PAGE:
There was a poll in The Independent this morning which gave evidence to back up a hunch that many of us have had. Those wishing the UK to leave the EU feel more strongly about it than those who wish to stay. This means they are more likely to turn out and vote in the referendum on June 23rd. The headline poll findings, from ORB, had 52 per cent planning to vote to leave, 48 per cent for remain. That already has the Brexiters cheering as the figures are the reverse of a month earlier. But then the following detail is added:

“People were also asked how likely they were to vote in the June referendum on a scale of one to 10.  When the figures were weighted, with a 10/10 score given a full percentage point and 9/10 given  0.9 of a point, the Leave total went up to 54 per cent and Remain fell to 46 per cent.”

This factor will grow during the campaign. This is because the outters will be campaigning harder. Mock all you like about the splits. On some high streets today will be teams from Vote Leave, on others, teams from Leave EU.  But how many from Stronger In will be parading in their T Shirts pulled over their jumpers, putting on fixed grins, and handing out balloons?  I would guess fewer than either of the out campaigns.

For some time Europhiles have derided Eurosceptics as “obsessives” who “bang on” about Europe. Well perhaps the obsessive will push more leaflets through letter boxes than those with a more relaxed and indulgent view.

Consider this varied level of motivation in the context of MPs. A big majority support Remain, including, according to our latest tally, a narrow majority of Conservative MPs. Yet which are the MPs who really care about the referendum? Which of them passionately believe it is about restoring our national independence, and thus more important than a mere General Election? It is Team Brexit.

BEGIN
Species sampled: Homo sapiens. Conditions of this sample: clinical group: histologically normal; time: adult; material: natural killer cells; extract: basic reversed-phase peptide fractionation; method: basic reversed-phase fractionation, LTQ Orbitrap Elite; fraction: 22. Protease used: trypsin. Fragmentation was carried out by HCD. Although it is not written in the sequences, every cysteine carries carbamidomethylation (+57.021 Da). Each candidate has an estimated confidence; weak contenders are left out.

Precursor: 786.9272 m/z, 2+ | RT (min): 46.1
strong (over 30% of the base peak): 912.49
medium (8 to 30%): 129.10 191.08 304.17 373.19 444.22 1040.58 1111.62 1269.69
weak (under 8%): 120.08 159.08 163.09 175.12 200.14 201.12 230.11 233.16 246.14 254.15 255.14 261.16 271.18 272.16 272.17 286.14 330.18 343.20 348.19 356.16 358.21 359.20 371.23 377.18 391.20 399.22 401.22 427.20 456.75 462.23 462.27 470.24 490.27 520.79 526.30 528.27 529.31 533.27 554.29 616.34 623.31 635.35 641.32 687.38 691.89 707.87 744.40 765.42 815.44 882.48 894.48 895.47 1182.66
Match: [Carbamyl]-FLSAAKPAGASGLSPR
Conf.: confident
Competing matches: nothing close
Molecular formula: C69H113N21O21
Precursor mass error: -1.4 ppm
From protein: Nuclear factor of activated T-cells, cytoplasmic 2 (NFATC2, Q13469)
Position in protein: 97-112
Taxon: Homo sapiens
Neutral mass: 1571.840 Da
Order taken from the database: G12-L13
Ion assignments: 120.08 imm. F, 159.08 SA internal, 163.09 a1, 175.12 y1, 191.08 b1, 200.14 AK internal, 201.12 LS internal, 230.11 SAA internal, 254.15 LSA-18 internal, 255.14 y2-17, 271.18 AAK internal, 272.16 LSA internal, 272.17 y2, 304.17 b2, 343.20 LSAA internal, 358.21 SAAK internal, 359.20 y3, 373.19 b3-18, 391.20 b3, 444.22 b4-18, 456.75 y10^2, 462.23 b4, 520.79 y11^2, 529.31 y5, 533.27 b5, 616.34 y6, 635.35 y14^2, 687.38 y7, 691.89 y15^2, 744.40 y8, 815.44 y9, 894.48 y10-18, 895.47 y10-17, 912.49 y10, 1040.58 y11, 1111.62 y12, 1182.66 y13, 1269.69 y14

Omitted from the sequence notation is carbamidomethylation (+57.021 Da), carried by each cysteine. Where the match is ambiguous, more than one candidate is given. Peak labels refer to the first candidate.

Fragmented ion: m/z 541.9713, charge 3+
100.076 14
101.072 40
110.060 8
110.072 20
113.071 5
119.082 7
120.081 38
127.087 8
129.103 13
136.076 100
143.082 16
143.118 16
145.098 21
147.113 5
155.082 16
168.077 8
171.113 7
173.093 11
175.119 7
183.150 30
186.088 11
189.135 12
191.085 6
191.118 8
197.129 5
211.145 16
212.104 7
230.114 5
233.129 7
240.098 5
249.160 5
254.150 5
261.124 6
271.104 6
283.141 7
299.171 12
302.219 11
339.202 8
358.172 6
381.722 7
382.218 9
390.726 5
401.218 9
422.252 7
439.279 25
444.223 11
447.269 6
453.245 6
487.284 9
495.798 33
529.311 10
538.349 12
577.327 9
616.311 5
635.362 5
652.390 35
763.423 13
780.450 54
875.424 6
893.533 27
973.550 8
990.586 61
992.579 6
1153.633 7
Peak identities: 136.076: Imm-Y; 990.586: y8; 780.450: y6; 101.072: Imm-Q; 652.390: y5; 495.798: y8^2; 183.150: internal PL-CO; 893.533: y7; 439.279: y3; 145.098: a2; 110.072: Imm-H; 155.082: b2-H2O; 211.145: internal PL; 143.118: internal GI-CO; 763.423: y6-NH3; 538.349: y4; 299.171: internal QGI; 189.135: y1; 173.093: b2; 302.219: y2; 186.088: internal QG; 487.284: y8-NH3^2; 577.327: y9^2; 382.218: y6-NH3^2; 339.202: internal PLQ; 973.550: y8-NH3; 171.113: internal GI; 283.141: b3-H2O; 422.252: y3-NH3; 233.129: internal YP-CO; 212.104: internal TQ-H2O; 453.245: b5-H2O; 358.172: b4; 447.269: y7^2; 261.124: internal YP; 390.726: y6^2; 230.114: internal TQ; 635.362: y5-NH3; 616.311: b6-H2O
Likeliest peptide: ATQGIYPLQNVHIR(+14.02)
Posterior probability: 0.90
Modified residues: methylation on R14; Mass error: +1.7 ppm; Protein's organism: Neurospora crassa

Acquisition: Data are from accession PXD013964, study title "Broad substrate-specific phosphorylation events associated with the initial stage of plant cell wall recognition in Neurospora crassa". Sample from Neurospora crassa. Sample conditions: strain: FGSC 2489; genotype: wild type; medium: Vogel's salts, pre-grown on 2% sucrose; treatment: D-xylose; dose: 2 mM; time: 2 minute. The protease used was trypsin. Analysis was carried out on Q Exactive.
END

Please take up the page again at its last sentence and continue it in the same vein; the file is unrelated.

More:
For the Europhiles, a campaign of passion is almost impossible. They are claiming the EU renegotiation is substantial and enforceable. But the true believers among them, such as Ken Clarke, know that it isn’t and are pleased that it isn’t. They want “ever closer union” to continue its remorseless journey. But they can scarcely trumpet this message.

Furthermore, we have that group of Tory MPs who only support Remain out of loyalty to the Prime Minister. The Financial Times this morning considered the stance of Sajid Javid, the Business Secretary. He is backing Remain. But will he be tirelessly pleading with his constituents in Bromsgrove to vote the same way?

One Inner who is getting stuck in is the Prime Minister. I had suggested that to continue as Prime Minister after the referendum it would be easier if he took an equivocal tone. Thus far he is sounding rather pumped up for Brussels. There may be an element of personal irritation with Boris Johnson, and Cameron’s tone may change. At the very least I hope he will reflect on Paul Goodman’s proposal for “a hotline to the Leave Campaign, rather in the manner of the Washington-Moscow nuclear hotline during the Cold War.”

This Conservative focus on the referendum may well come at a cost. It makes life harder for Zac Goldsmith, the Conservative candidate for Mayor of London and an outter. When Cameron and Goldsmith campaign together those troublesome journalists will be inclined to highlight their difference of opinion. Many Conservative activists in London – including ironically Goldsmith himself – will regard the EU referendum as more important than the Mayoral contest. This will mean a diversion of resources. By contrast I doubt many Labour supporters will switch from campaigning for Sadiq Khan to devote themselves to the Stronger In effort.

If the phone polls (as opposed to the online polls such as the one quoted above) are to be believed this will not matter. The Remain campaign will have a sufficient margin to cope with differential turnout. But in a close result the difference could be crucial. The outters just want it more.